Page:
Scientists have found the use of religion for human life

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Researchers assessed obituaries to calculate whether religious affiliations boost longevity.

The Ohio State psychology researchers behind the study insist there is merit to the connection: people with religious affiliations often volunteer and engage in social activities throughout their lives - something routinely tied to longer lifespan.

The researchers have looked at more than a thousand obituaries in country's 42 major cities only to come to a conclusion that people with religious affiliations or simply religious people live four years longer than those who follow no religion, CBS reported.

A further analysis of 500 obituaries from the Des Moines Register, a newspaper in Iowa, found that religion was associated with an extra 6.48 years of life.

"We found that volunteerism and involvement in social organizations only accounted for a little less than one year of the longevity boost that religious affiliation provided", said Laura Wallace, a doctoral student in psychology at Ohio State and lead author of the study.

The study was published online June 13 in the journal Social Psychological and Personality Science.

"Religious affiliation had almost as strong an effect on longevity as gender does, which is a matter of years of life", said Laura Wallace, the study's lead author and a Ohio State University doctoral student of psychology.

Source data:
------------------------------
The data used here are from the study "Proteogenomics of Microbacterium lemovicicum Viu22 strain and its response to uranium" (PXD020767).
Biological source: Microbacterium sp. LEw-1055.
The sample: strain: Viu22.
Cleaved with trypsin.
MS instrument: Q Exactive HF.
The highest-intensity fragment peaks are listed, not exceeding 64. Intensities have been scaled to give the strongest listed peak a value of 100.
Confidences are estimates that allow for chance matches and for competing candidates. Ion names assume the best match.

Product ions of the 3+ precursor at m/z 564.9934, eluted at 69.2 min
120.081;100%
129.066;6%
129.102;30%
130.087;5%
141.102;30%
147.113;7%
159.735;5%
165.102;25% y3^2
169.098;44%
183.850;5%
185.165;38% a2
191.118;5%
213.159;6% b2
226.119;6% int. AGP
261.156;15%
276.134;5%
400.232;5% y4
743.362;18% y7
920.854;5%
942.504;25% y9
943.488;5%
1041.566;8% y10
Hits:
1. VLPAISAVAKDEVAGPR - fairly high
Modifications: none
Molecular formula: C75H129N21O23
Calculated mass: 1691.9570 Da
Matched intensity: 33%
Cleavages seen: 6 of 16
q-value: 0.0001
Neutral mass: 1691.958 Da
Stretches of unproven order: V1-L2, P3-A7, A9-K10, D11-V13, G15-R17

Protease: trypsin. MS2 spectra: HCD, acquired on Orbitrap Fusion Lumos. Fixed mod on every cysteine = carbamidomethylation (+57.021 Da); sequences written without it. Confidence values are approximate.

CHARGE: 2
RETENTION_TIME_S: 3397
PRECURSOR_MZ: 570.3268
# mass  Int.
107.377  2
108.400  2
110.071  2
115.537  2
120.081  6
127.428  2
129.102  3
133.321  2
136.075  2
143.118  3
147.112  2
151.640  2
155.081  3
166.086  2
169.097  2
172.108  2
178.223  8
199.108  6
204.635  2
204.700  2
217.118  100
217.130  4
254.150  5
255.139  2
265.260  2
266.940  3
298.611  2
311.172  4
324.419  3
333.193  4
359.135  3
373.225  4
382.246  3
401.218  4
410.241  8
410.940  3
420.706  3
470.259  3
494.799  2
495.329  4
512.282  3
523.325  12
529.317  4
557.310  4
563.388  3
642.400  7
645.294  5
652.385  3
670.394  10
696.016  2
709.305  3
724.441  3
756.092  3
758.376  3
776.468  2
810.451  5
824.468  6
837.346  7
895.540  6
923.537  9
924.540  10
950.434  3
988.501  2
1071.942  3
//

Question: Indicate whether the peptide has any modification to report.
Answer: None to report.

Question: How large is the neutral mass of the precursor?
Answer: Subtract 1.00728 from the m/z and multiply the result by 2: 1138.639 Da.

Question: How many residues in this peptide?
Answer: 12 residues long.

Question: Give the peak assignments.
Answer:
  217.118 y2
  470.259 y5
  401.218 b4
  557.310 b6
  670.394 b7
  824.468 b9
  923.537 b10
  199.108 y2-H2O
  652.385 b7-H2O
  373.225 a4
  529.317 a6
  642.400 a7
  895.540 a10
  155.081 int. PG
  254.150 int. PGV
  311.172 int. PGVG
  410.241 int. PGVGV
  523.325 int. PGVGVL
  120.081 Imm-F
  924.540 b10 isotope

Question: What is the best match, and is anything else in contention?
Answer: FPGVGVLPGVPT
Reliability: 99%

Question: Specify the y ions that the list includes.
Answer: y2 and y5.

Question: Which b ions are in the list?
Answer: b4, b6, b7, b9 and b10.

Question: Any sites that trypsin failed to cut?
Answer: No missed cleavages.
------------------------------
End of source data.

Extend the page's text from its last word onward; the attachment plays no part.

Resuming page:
Overall, the study provided additional support to the growing number of studies showing that religion does have a positive effect on health, Wallace said. Previous studies showed people who volunteer or participate in groups tend to have more longevity.

Results showed that this was only part of the reason why religious people lived longer.

"There's still a lot of the benefit of religious affiliation that this can't explain", she said.

It may be related to the rules and norms of many religions that restrict unhealthy practices such as alcohol and drug use and having sex with many partners, Way said.

The researchers acknowledged their study was limited by the fact it could not control race and lifestyle choices, which are important factors for longevity.

Those visiting church at least once a week were found to have 33% lower risk of death than those who never went.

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